Sunshine Coast Birds

Birding and other wildlife experiences from the Sunshine Coast and elsewhere in Australia - and from overseas - with scribblings about travel, environmental issues, kayaking, hiking and camping.

Wednesday, 27 June 2012

Black Grasswren at Mitchell River

Black Grasswren has long been one of the Australia's most sought after birds as it is one of the hardest to add to your list. The species is restricted to a relatively small - and difficult to reach - area of sandstone escarpment country in the western Kimberley of Western Australia.  I flew from Brisbane to Broome a couple of weeks ago to meet up with birding friend Alexander Watson and we set off on our grasswren expedition. It was an easy day's travelling to Drysdale River Station on the Kalumburu Road, 60 kilometres north of its intersection with the Gibb River Road. From there it was a half-day to the campground in Mitchell River National Park. The 90 kilometres of road into the park from the Kalumburu  Road junction was a little rough but not as bad as we expected.

During our first morning in the park it took us just an hour to find our first Black Grasswren. First spotted by Alexander, a co-operative pair were easy for us to follow during their morning feeding foray in rocky woodland a short distance south of Little Mertens Falls. Thanks to Frank O'Çonnor, Phil Maher and Don Hadden for their advice about sites to search. Not everyone is so fortunate; another birder who had been in the park for three days failed to find the species.

This is classic Black Grasswren habitat. We found our first pair at the site in the image above, then a second pair about 300 metres to the west. The birds favoured areas of large black boulders at the base of small sandstone escarpments, which fringe both sides of Mertens Creek. Spinifex and other native grasses were plentiful among the boulders, but the birds appeared to be very much associated with the rocks. We did not see them attempting to shelter in vegetation, as other grasswren species often do.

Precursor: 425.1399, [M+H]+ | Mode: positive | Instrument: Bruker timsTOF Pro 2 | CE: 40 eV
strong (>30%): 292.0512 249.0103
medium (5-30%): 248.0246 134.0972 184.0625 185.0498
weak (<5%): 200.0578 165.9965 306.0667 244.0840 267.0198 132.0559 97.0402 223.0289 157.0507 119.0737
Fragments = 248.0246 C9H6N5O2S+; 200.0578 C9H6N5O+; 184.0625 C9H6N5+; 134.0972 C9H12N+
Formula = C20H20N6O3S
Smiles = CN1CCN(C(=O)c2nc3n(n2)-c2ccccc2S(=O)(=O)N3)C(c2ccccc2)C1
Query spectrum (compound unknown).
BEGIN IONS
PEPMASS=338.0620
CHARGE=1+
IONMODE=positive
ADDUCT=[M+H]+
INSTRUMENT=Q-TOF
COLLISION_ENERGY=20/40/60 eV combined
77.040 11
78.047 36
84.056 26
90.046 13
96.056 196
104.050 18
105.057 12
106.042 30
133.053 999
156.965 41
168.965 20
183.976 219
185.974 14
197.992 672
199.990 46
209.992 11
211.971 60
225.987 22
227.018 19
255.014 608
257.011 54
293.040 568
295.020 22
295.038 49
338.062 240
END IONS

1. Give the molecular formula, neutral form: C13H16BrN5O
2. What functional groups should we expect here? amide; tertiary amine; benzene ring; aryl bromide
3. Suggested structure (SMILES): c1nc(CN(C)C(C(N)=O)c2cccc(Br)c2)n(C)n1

The birds generally kept to shady, sheltered areas between the rocks but sometimes their lovely chesnut upperparts could be appreciated in bright sunlight.

The grasswrens were occupied for much of the time searching for insects, especially among tangles of dead vegetation around the rock fringes. Often they associated loosely with Red-backed Fairy-wrens or Variegated Fairy-wrens.

The black-bellied male was much bolder but the rufous-bellied female (above) occasionally offered good views.
We found Black Grasswrens at a third site, this one some distance away along the newly contructed River View Track. A total of four birds, perhaps a family party, appeared to be resident in the area.

This is the view from the top of River View Track, overlooking the national park with seemingly plenty of suitable habitat for Black Grasswrens.


  1. Hi Greg. Great shots! Spectacular bird!
    Are they "whiskers" around the males lores?
    Cheers, John.

  2. Incredible images Greg, that must have been some experience.
    Great stuff, Steve Davidson

  3. Thanks John and Steve. I think bristles might be a better term than whiskers John.

  4. GPS co-ordinates for two maim Black Grasswren sites:
    Site 1 near Little Mertens Falls:
    Site 2 on River View Track:

  5. Black Grasswren is THE Aussie bird I most want to see. I'm not sure why. I think its habitat and remoteness is a factor. And I love the other grasswrens. Well done on seeing several.

    Lorne Johnson
    Bundanoon NSW

  6. Thanks Lorne, yes it has long been around the top of my want list

  7. Hmm! Two young families on our trip with the one birder (yours truly). Do I encourage the detour to try to pick up this delightful bird (great pictures Greg)? Or do I just stick with the family thing an enjoy the myriad of new species I'll be enjoying anyway!? We'll see how we go I guess!